The Canadian AI Firm that Detected Covid–19 Before the CDC and WHO


How AI made in Canada is helping protect travellers around the world.

Infectious disease physician Dr. Kamran Khan has been following deadly outbreaks for more than two decades and was on the front lines in Toronto during the SARS crisis in 2003. The world had never seen an outbreak quite like SARS, and it was clear to Dr. Khan that it wouldn’t be the last.

In 2013, he founded BlueDot, a tech company that uses big data and artificial intelligence (AI) to track the spread of potentially serious emerging illnesses around the world. BlueDot predicted the Zika outbreak six months before it spread to Florida. Then, last winter, BlueDot warned the world about the virus we now know as Covid–19 emerging in Wuhan, China, and predicted the next 11 cities where the novel coronavirus would strike.

“Our infectious disease early warning system creates a foundation to spread knowledge around the world faster than any outbreak,” says Dr. Khan. For Air Canada, that means having a bird’s–eye view of global infectious disease risk to inform timely decisions on everything from flight schedules to cleaning protocols. Dr. Jim Chung sat down with Dr. Khan to learn how it all works – and how it can make travel safer.

April 6, 2021

“We’re excited about the solutions we’re now developing to help travellers protect themselves from dangerous infectious diseases wherever they might be in the world.”

Dr. Chung How did you use AI to detect Covid–19  ahead of the U.S. Centers for Disease Control and Prevention and the World Health Organization?

Dr. Khan To detect threats at their earliest stages, our system uses AI to process vast amounts of online data in 65 languages, searching for early signals of outbreaks involving more than 100 different diseases and syndromes – 24 hours a day, 365 days a year. It doesn’t rely solely on official news of outbreaks reported by government agencies, but also analyzes information generated through digital media, health blogs and other online sources.

On the morning of December 31, 2019, the system picked up an article from Wuhan, China, describing an unusual cluster of pneumonia cases. This event captured my attention, given the number of parallels to the emergence of SARS in 2003. My team submitted results of this analysis for publication in the open–access, peer–reviewed scientific publication Journal of Travel Medicine on January 8, 2020, in order to make the data available to anyone.

Dr. C. In 2019, Air Canada was the first airline to subscribe to BlueDot Insights in response to Ebola outbreaks. What is the biggest benefit to passengers as a result?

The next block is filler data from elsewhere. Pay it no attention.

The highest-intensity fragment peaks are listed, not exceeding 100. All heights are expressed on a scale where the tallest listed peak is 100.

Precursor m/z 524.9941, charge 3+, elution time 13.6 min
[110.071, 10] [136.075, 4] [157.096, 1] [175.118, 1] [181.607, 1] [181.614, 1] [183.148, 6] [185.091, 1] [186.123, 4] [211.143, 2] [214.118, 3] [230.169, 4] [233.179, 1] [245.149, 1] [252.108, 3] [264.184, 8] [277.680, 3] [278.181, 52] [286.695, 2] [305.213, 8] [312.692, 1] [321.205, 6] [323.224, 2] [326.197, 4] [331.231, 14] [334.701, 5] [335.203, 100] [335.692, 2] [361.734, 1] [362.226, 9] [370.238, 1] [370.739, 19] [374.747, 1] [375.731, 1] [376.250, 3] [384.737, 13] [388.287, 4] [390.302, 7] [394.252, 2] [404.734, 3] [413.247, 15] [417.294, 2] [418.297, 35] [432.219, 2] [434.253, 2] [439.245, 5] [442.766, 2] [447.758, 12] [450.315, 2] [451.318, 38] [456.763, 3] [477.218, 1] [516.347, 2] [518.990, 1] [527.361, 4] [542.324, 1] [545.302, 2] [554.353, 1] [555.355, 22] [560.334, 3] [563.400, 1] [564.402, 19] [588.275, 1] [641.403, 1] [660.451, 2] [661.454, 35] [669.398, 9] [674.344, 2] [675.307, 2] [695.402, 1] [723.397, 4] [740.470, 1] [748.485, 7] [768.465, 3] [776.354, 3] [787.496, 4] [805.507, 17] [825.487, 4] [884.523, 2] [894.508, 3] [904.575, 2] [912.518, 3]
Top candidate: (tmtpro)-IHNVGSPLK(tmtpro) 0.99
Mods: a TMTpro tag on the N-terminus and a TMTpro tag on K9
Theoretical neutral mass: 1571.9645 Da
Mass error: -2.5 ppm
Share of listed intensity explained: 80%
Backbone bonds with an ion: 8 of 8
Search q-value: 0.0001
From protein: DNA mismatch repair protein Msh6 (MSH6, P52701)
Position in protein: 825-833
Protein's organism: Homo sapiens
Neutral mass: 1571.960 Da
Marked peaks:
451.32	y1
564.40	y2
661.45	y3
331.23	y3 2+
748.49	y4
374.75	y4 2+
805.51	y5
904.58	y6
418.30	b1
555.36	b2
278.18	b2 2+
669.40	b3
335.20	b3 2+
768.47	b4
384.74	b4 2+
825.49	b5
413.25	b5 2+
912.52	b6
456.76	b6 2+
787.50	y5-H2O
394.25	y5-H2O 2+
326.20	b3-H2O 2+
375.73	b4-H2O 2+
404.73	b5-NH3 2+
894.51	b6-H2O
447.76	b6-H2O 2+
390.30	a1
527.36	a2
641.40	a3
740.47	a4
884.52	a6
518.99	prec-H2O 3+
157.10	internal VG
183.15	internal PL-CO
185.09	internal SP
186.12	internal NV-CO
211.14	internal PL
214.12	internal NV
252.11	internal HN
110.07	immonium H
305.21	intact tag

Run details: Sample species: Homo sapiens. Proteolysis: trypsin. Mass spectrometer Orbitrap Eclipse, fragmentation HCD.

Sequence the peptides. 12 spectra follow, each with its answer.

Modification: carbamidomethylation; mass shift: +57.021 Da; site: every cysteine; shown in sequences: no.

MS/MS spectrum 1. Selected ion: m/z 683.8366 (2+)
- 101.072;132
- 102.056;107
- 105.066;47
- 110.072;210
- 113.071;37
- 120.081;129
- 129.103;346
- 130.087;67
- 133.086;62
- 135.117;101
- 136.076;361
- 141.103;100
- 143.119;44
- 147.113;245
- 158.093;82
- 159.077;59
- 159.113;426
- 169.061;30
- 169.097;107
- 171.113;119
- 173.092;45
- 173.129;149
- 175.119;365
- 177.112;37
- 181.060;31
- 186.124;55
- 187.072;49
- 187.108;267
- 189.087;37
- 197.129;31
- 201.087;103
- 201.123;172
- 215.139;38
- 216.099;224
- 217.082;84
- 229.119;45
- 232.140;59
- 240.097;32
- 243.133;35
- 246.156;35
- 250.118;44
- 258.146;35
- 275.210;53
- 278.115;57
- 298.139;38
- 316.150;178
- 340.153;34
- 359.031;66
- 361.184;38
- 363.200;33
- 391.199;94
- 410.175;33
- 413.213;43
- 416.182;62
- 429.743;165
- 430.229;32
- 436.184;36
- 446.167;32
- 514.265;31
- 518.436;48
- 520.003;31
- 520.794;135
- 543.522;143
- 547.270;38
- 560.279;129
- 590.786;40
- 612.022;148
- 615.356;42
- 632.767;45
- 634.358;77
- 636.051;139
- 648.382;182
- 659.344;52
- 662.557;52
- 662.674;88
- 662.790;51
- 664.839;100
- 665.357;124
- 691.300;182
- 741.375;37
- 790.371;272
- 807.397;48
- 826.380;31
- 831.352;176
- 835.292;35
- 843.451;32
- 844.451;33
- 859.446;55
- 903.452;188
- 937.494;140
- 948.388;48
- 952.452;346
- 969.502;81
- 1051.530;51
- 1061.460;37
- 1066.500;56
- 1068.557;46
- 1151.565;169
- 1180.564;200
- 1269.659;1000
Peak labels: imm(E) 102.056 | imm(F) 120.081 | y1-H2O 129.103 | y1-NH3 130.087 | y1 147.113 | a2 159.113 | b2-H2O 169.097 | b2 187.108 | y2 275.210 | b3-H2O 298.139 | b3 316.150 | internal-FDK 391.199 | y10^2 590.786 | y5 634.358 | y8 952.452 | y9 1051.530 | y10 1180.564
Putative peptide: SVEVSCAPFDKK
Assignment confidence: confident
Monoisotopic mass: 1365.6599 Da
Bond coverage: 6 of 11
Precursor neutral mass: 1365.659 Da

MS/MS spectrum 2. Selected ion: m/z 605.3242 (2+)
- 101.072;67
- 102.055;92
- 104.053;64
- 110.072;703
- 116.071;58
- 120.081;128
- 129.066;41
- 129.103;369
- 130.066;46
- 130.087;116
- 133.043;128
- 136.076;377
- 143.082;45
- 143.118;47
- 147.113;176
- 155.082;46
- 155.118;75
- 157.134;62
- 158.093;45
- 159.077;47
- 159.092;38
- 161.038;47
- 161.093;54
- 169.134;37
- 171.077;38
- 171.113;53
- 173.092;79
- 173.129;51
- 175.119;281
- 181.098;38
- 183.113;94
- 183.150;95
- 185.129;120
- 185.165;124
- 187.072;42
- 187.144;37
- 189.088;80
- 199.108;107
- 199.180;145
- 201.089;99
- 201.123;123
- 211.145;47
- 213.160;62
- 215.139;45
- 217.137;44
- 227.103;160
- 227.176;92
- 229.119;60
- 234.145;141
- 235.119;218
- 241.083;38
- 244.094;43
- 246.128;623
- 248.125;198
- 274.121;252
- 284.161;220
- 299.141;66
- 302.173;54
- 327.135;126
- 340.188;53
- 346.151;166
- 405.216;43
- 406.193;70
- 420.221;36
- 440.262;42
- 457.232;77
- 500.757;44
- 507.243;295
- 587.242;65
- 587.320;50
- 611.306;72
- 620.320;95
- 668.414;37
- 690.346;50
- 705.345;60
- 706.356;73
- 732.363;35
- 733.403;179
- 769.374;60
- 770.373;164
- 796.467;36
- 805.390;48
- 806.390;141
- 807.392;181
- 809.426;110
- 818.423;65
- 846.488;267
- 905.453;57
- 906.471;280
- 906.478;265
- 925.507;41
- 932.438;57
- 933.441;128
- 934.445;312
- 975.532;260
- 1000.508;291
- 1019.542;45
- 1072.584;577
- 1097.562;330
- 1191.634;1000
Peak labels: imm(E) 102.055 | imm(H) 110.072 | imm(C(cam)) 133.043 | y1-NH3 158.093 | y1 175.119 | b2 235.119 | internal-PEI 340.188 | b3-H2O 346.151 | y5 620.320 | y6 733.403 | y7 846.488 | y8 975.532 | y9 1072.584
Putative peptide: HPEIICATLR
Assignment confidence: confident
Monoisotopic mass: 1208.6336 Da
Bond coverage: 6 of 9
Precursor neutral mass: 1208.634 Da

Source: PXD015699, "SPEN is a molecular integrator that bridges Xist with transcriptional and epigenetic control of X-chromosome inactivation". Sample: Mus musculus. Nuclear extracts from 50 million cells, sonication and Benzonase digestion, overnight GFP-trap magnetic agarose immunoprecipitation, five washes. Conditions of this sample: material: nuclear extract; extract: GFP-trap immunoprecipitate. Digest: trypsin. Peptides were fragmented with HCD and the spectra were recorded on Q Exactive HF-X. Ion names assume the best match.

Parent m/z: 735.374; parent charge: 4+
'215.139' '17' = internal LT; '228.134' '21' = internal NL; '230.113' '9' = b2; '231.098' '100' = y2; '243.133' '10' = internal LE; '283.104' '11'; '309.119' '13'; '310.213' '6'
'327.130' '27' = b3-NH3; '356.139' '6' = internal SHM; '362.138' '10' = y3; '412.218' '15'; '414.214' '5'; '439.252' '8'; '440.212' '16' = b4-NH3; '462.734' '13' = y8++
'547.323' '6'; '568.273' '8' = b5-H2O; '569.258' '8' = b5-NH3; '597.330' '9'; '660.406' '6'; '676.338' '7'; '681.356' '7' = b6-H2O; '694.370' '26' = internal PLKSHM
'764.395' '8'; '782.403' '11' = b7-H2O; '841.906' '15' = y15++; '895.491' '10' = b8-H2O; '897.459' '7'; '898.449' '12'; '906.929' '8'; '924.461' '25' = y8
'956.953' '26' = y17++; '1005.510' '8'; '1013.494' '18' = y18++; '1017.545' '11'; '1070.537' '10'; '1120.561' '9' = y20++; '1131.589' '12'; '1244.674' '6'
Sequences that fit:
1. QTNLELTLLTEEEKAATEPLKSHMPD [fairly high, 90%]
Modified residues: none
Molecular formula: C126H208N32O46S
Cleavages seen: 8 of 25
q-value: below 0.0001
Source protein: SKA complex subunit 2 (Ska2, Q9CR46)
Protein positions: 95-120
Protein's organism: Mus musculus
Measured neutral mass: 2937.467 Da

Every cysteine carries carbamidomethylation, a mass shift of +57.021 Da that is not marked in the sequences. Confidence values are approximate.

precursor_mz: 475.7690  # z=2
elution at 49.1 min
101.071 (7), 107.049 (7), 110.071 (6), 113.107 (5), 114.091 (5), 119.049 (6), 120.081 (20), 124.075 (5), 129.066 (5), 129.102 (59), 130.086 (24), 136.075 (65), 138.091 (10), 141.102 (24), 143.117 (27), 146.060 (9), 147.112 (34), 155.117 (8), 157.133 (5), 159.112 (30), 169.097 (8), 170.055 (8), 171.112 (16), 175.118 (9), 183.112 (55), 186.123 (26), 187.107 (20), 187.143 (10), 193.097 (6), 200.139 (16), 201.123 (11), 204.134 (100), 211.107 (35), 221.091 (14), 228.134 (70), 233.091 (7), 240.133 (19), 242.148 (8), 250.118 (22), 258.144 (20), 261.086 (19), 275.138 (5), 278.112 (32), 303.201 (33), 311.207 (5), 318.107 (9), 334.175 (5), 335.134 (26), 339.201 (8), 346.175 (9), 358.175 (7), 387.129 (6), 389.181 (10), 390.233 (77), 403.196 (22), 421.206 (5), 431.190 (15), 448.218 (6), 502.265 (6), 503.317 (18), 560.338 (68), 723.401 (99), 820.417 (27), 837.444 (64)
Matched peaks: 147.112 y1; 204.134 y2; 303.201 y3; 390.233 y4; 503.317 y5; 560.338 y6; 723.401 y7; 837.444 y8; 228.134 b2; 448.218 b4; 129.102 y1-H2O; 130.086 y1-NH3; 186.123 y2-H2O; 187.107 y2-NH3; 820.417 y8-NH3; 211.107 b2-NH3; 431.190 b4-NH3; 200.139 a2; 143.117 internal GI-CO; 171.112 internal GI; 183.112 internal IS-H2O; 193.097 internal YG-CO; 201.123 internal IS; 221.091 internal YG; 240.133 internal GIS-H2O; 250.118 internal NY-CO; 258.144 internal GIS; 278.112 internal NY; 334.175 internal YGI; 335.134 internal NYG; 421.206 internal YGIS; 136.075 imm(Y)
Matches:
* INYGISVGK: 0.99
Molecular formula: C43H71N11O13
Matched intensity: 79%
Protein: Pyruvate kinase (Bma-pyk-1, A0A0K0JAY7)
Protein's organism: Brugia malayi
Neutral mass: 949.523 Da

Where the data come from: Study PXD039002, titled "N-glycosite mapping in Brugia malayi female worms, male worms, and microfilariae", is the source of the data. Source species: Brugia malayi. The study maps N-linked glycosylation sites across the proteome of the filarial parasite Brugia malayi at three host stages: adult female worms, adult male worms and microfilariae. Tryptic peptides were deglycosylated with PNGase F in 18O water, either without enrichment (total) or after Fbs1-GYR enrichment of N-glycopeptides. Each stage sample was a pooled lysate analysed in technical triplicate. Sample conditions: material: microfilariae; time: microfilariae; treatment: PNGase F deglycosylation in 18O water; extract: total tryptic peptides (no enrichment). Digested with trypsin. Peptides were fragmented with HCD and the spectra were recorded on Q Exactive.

Dr. K. Peace of mind. Though it’s all happening in the background, passengers should know that Air Canada is using BlueDot’s outbreak risk software every single day to track and assess global infectious disease risk. That informs timely decisions to protect the health and safety of passengers and crews.

Dr. C. How has access to BlueDot data helped Air Canada adjust its safety protocols in the past?

Dr. K. Air Canada was using BlueDot’s epidemic intelligence well before Covid–19 appeared on the scene. With early warnings about events like a measles outbreak at Hong Kong’s international airport and a hand–foot–and–mouth outbreak at a Caribbean resort, Air Canada was able to quickly implement additional screening and sanitization measures to protect their crews and passengers.

Dr. C. How might AI continue to help us mitigate risk, build resilience and shape the future of travel?

Dr. K. The key word here is resilience. Outbreaks appear around the world all the time, and we all need to be prepared. Artificial intelligence helps us detect and assess disease threats early, while human intelligence helps us put those threats into context. I envision a world where the combination of human and artificial intelligence empowers the whole of society, where organizations and individuals are empowered to protect themselves and the world around us. Ultimately, that’s how we’ll build the resilience we need.

8 January 2020

  • Date BlueDot submitted its first paper on a novel coronavirus discovered in Wuhan, China.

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A portrait of Dr. Jim Chung with an Air Canada pin on his suit jacket lapel

Dr. Jim Chung holds a master’s degree in aviation medicine and trained as a flight surgeon in the Canadian Armed Forces. He practised as an emergency–medicine physician in Toronto prior to joining Air Canada as chief medical officer in 2009.